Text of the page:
Remote Device Management

  By Ron James, Senior Sales Executive, Adaptive Data Inc.

There are many different offerings on the market today for Remote Device Management with varying capabilities. Some of the packages are proprietary, offered by a manufacturer to enhance the value of their equipment over their competitors. These are typically lower in cost, but have the obvious disadvantage of only being able to support that manufacturer’s solutions.  If you are limited on budget, or have a particularly strong affinity for a specific technology manufacturer, these tools may be fine for getting you on the road toward better device management.  However you should be aware that this approach is often proprietary and will limit your choices when it comes to deploying new devices.

Fortunately, there ARE solutions out there to cope with today’s world of Windows Mobile and Android devices.

What should I consider before using these tools?

One of the largest concerns for using a Remote Device Manager is simply this: Is your network ready to provide the necessary pipeline that these solutions require? Issues such as firewalls, or specific port availability, can cause grief and delays during installs.  You should read any install notes relative to network and client requirements very carefully.

Is deployment easy?

Ah – an overly simplistic question that deserves a complex answer that starts with “It depends . . . "

The answer to this question depends upon the tool set you choose. For many proprietary solutions deployment can be eased by the fact that the equipment-specific firmware is already being installed. That said – your NETWORK may still require certain attentions, so the emphasis cannot be solely on device software requirements.

The more comprehensive the tool, the more pre-installation preparation you will need to perform.  The old adage “Good Wine takes Time” is appropriate. Time spent is certainly rewarded well, so make sure you study your specific toolset’s requirements to lessen the likelihood that your implementation will go through several false starts due to network questions, concerns or security requirements.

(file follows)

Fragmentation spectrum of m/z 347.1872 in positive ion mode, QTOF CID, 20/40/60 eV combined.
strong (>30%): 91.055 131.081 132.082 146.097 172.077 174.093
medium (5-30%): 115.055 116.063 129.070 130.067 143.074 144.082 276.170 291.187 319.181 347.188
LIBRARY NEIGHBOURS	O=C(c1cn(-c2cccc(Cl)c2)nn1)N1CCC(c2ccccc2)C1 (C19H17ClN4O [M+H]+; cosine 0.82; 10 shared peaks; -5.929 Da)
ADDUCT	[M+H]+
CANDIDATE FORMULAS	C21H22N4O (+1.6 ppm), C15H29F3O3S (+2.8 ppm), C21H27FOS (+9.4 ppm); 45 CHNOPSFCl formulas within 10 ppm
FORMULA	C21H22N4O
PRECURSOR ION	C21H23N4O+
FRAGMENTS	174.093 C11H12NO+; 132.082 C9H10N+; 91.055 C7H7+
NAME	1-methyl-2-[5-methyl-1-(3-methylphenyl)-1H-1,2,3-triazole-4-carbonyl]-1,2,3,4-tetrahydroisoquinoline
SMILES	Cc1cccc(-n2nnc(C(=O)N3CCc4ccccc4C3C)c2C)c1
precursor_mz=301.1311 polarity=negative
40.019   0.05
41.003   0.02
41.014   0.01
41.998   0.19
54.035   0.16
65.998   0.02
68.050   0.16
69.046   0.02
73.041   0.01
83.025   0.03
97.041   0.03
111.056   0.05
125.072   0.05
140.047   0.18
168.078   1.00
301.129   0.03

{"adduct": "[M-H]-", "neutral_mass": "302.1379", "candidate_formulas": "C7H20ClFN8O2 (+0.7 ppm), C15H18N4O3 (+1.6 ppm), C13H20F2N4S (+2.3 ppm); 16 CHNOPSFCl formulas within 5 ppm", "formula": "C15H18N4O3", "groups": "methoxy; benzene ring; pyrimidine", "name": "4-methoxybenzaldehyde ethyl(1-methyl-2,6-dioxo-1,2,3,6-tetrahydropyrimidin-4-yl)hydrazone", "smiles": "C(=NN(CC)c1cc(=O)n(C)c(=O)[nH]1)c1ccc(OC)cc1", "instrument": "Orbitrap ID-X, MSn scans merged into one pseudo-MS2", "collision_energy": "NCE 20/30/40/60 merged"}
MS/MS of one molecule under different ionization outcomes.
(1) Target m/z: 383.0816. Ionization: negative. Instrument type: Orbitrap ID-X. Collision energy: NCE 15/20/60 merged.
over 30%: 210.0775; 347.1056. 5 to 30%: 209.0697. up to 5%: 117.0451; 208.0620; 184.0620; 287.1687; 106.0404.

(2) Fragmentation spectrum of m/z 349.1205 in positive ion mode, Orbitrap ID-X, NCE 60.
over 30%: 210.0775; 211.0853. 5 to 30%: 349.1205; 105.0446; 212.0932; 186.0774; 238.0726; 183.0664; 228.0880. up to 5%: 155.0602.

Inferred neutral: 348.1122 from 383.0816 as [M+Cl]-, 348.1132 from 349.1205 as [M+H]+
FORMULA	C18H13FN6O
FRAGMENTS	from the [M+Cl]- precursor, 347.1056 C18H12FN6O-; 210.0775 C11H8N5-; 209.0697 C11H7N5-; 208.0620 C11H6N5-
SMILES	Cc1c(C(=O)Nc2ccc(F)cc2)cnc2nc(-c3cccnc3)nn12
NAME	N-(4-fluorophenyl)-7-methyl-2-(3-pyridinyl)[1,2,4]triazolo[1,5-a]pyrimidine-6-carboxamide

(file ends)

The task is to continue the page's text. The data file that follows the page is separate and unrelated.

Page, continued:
Finally – considering that these tools sets rely on the foundation of your network – it cannot be over-emphasized that you should involve someone familiar with your network in your effort – at the very least have them standing by for the questions that will surely arise due to the dependence of these tools upon existing communication infrastructures in place.

Do these tools introduce performance delays/concerns on devices?

Some toolsets do not require ANY device-based software other than the firmware provided by the manufacturer. This certainly makes installation a breeze, but likely will limit the amount of functionality you can receive from such a tool.

For the most comprehensive toolsets, you may need a ‘client stub’ installed on every device. This agent performs the communication foundation to the server-based toolset.

Fortunately these toolsets are usually designed so that the client stubs may be nearly invisible to a user, and with the power of today’s devices there are typically no perceived performance impacts for your workers.

Are these toolsets hard to navigate?

Generally speaking – if you take the ‘drill down’ approach – these tools are often somewhat intuitive. For example – most of the ‘console’ views will be as shown – your devices will be listed with some ‘snapshot’ information about each. Device-specific information will be accessible by clicking on a specific device. A great tool will allow you to use it as if you were physically in front of the device, while providing functions beyond the scope of the device itself!

So – Should I do this thing?

Our experience has been this – once deployed - you will find yourself delighted with having a management tool that exploits the capabilities of modern networks and devices, and that will make the life of the IT organization rest more comfortably knowing that their deployed technology can be managed from a central desktop, saving time and travel, while allowing them to be more responsive to field workers.

Read more on Remote Device Management

Tell us what you think.  Share your comments and experiences with Remote Device Management.